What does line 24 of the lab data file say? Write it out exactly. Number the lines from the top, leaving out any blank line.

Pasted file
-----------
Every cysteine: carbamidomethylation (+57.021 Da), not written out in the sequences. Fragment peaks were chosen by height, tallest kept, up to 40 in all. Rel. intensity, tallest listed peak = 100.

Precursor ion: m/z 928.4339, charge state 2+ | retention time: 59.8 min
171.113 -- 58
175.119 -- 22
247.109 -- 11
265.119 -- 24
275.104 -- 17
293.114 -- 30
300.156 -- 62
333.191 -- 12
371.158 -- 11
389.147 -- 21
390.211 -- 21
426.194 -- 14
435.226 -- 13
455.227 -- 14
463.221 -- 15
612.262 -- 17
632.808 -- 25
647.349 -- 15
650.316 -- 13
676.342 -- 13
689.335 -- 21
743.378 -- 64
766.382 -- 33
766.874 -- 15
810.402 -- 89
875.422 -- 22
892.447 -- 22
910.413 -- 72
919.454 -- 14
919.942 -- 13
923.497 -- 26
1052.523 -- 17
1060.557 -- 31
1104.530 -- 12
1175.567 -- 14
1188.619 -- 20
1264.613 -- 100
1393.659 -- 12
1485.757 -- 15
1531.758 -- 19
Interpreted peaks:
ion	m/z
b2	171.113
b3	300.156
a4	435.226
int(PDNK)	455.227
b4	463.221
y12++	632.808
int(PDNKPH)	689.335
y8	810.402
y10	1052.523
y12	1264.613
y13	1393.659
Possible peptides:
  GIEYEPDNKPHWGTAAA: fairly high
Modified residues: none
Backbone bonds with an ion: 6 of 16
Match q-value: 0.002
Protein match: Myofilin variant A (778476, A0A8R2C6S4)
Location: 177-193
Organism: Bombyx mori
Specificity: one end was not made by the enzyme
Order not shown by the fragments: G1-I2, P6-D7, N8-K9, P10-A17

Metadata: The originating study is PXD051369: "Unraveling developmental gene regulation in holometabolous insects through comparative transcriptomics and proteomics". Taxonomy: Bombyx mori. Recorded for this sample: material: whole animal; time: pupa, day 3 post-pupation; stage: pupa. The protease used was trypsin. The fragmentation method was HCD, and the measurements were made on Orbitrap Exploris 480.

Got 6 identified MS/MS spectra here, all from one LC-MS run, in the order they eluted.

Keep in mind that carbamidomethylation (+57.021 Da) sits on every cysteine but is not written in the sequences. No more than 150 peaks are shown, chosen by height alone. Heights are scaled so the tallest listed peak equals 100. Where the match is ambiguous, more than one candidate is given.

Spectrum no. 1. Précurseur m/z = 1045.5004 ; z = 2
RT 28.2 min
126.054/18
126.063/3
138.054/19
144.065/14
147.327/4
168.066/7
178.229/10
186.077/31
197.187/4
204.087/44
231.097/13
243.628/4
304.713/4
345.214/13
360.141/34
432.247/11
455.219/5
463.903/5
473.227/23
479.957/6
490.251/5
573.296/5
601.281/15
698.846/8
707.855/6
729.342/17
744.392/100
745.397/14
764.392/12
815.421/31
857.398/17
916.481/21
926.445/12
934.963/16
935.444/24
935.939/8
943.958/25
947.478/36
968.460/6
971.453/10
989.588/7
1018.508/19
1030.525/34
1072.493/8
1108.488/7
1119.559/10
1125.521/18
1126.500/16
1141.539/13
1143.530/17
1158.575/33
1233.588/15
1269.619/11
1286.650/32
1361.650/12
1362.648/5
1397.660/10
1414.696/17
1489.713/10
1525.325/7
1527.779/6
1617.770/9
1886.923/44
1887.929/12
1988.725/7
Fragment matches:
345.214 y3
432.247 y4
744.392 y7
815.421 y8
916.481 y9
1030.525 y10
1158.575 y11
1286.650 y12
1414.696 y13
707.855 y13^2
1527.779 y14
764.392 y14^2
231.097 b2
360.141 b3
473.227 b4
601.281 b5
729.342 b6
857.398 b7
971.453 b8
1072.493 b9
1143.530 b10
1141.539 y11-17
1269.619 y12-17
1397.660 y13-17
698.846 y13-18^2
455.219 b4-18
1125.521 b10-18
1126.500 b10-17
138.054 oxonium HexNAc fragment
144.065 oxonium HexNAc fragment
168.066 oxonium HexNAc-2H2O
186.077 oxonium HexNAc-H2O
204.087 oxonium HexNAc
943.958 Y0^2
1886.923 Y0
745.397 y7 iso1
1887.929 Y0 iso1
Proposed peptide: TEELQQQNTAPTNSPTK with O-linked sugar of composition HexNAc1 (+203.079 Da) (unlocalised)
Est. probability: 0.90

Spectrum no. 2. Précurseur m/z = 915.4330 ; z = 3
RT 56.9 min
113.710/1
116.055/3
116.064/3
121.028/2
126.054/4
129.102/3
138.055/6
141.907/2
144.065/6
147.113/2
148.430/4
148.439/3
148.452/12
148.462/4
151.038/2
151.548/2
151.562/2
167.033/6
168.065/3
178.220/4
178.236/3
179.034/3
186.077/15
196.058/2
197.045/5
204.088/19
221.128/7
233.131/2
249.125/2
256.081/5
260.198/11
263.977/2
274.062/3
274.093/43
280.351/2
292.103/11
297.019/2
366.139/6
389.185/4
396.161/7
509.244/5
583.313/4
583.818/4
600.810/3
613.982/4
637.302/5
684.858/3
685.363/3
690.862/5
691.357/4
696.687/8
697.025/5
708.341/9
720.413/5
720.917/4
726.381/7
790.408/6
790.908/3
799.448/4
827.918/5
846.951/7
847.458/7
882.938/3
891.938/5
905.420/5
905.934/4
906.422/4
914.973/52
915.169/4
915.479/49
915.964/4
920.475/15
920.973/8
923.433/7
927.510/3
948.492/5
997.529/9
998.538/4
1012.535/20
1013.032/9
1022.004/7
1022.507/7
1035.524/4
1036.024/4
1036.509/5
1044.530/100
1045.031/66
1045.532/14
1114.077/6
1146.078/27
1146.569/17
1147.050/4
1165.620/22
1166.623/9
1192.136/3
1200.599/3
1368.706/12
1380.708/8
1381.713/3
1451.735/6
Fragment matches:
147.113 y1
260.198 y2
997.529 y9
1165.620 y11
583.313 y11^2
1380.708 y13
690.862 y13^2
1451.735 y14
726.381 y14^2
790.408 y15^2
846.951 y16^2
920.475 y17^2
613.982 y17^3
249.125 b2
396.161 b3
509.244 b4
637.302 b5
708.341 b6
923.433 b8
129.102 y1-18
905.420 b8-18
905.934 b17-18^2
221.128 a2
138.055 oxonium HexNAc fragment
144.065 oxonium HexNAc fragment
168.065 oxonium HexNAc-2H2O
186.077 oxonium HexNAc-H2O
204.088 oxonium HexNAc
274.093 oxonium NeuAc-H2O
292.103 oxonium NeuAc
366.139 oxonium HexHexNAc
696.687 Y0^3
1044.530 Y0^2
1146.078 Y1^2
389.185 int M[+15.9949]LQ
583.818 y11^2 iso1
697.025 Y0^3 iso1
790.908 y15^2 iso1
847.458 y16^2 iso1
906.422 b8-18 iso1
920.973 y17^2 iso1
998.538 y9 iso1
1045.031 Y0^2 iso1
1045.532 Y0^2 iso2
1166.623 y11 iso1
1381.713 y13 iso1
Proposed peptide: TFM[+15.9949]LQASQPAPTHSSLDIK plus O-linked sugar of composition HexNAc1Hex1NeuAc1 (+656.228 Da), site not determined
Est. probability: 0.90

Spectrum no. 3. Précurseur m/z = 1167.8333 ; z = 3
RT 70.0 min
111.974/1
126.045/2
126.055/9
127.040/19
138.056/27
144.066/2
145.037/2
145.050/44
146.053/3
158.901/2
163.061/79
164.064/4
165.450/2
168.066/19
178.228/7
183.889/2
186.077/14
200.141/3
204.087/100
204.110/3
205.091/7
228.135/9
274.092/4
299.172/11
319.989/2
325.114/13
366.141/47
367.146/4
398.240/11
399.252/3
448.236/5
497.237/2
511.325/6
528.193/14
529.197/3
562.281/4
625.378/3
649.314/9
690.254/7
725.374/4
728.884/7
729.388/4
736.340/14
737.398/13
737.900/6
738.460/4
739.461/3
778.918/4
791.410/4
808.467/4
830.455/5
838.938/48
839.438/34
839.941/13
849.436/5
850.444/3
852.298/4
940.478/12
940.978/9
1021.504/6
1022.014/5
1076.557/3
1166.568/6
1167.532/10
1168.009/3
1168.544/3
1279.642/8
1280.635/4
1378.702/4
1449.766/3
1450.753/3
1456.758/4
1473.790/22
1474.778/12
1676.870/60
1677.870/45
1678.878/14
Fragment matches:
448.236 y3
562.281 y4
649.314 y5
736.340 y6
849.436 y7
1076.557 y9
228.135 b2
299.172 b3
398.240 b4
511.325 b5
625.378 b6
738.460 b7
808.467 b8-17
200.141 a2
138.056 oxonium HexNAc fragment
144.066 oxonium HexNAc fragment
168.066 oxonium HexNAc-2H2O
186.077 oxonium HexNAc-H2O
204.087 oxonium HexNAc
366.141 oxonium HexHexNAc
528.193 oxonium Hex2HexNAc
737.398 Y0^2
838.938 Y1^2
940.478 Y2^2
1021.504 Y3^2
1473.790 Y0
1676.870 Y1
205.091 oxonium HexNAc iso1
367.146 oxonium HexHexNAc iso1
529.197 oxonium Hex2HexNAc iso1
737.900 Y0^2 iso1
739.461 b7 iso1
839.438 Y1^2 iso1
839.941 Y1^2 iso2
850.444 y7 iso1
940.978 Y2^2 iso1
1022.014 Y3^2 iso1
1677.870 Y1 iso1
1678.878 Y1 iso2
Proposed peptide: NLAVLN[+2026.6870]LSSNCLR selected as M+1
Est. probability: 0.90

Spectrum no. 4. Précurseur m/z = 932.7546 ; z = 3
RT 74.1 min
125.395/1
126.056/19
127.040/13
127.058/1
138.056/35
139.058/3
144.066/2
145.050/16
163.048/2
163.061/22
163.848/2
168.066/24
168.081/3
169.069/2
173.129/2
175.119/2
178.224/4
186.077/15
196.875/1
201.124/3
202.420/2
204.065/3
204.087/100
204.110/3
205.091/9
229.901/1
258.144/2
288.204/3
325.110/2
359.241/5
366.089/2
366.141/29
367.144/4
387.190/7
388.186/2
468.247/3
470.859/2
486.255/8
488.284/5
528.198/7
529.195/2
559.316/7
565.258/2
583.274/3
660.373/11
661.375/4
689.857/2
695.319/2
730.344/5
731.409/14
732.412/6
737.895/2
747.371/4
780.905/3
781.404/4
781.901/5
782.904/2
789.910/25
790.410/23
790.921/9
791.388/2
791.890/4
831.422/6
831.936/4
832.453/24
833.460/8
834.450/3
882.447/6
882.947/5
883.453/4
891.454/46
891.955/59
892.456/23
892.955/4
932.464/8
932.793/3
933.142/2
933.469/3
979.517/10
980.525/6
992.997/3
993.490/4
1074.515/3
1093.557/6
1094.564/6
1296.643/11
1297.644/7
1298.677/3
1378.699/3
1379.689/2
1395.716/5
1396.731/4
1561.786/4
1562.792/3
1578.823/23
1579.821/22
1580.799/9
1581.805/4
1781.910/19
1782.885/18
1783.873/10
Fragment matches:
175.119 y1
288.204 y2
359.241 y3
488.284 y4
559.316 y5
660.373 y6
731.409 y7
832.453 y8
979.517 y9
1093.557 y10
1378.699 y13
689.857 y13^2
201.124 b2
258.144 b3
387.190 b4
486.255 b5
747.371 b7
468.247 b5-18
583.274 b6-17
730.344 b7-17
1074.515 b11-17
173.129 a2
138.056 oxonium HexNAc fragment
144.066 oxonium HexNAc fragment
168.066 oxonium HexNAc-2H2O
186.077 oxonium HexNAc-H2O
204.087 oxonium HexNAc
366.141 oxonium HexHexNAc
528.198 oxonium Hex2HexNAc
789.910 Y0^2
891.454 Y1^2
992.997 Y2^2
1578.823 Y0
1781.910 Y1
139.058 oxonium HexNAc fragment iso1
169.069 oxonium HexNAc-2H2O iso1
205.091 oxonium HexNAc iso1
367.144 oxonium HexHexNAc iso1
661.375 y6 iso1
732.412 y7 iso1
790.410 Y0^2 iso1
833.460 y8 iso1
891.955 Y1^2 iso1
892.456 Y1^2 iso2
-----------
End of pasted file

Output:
743.378 -- 64